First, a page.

Instead, the court reiterated the full scope of that obligation. It dismissed the government’s legal justifications for establishing the holding company and allowing it to provide health services instead of the HIO, arguing that: “It is the State’s constitutional obligation and it cannot rescind from it…using justifications such as improvement [of the HIO], a budget deficit or any other justification put forward by the administration to achieve goals that would diminish the meaning of that obligation.”

The court also reiterated an important principle, that “the right of the administration to undertake new administrative procedures whether via its own entities or via other entities, must at the start give due consideration to the regulations and rules organizing public ownership, as well as the right of the citizen to receive health services at a reasonable price.”

In an unprecedented move, the written decision also expanded the scope of the right to health to include a right to health insurance. It emphasized that: “Health insurance is one the main means for the realization of the right to health, and which is in turn a human right guaranteed by human rights law, both domestically and internationally. This is due to the interlink between the right to health and the right to life. The state’s provision of health care dictates that the state not expose the right to health to [commercial] investment, or monopoly or bargaining.”

The court went even further in enshrining the right to health by considering the rules regulating the national health insurance system in Egypt as being part of the regulations maintaining public order, which cannot be violated: “The regulations of the social health insurance system are vital. Due to their interlink with the public good and the vital interests of the society, as well as the role they play in protecting the weaker segments [of society] in order to maintain equal distribution, they therefore belong to the public order [regime]. This was confirmed by the Constitution, and dictated by the health insurance legislations, and the international covenants and agreements.”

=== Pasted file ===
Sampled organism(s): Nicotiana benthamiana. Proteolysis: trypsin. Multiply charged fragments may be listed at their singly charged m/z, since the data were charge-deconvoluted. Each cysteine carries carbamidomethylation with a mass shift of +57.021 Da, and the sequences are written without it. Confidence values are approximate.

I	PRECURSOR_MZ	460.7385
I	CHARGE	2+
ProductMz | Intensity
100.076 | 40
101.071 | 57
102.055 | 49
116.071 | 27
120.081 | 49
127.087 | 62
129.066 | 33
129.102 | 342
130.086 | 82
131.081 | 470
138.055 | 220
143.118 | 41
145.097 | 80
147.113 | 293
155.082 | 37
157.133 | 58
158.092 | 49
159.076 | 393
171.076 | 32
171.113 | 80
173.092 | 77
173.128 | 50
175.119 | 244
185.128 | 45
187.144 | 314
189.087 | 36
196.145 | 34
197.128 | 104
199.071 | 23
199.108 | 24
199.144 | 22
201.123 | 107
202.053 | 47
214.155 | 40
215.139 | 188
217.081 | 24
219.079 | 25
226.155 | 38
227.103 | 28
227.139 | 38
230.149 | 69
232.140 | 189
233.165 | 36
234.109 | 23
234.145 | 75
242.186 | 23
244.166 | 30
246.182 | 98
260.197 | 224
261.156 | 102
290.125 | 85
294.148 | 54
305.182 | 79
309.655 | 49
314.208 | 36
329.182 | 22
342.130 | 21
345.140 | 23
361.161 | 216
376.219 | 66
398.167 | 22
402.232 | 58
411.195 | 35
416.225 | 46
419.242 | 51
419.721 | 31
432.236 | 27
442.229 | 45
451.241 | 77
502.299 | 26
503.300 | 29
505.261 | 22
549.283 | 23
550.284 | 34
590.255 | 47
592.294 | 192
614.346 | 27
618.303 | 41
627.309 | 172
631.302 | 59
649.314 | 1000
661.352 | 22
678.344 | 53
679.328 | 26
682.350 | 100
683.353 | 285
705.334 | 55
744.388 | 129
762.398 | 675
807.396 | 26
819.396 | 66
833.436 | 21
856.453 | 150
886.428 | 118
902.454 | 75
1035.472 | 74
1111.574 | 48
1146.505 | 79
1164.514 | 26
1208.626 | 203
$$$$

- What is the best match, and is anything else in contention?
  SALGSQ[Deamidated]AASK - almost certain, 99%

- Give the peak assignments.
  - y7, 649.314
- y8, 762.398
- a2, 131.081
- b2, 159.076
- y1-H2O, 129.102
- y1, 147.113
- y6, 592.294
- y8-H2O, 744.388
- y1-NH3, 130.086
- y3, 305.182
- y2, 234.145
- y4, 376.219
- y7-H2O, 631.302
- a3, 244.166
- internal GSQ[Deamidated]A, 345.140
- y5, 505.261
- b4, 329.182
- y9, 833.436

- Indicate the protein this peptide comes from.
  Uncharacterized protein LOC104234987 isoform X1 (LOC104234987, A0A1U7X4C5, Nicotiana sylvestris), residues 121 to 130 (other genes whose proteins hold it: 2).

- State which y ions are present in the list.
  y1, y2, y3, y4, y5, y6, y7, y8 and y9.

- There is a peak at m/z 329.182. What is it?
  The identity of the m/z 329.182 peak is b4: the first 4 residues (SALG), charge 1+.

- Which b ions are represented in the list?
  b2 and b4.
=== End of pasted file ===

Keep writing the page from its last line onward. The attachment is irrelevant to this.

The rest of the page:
In a clear message sent to both the executive and the legislature with regards to the plans being formulated to restructure the HIO, the court reiterated the following legal principle: “A right which is constitutionally protected cannot be amended by that lower than the Constitution, and only in a way which does not diminish from that right.” The decision also confirmed that legal texts cannot be created in a vacuum, nor can they mitigate from the social interest which they serve, and therefore “no legislation can affect the elements [of the HIO] nor change its nature, deprive it of its requisites, separate it into independent bodies, destroy its origins or inhibit it from carrying out the duties, without this being out of necessity for it to achieve its social goals.”

The decision also considered the monies of the HIO to be public monies which the state cannot dispense with and “which fall outside [commerical] interaction. The state should deal as a guardian and caretaker and not disposer and manipulator.”

The court also dismissed government statements and assurances that the HIO will remain intact, and that the current government has no plans to sell any of its units. The court responded by saying: “Matters of the administration cannot be regulated by intent…because the administrative intent is not that of the individual who is the source of the decision. This intention must be regulated by the laws and statutes that are issued.”

Finally, the court rejected the government’s argument that the defendants have no legal standing to file the lawsuit, since they will not be affected by the establishment of the holding company. The court found that all the defendants do indeed have legal standing, “since they are citizens to whom the state is obliged to offer the right to health care, whether they are currently insured under the existing system, or whether they hope to realize that right through the government’s plans and decisions with regards to the health insurance sector.”

The EIPR filed the lawsuit jointly with the Hisham Mubarak Law Center. A number of organizations have also supported the lawsuit, under the umbrella of the Committee to Defend the Right to Health. The Committee was established in May 2007, shortly after the Prime Minister’s decree was published in the Egyptian Gazette. The Committee consists of over 20 NGOs that came together in an effort to raise awareness about the dangers of the decree, and the government’s attempts to restructure the health sector in Egypt in a way that stands to benefit the private sector at the expense of the individual’s right to health.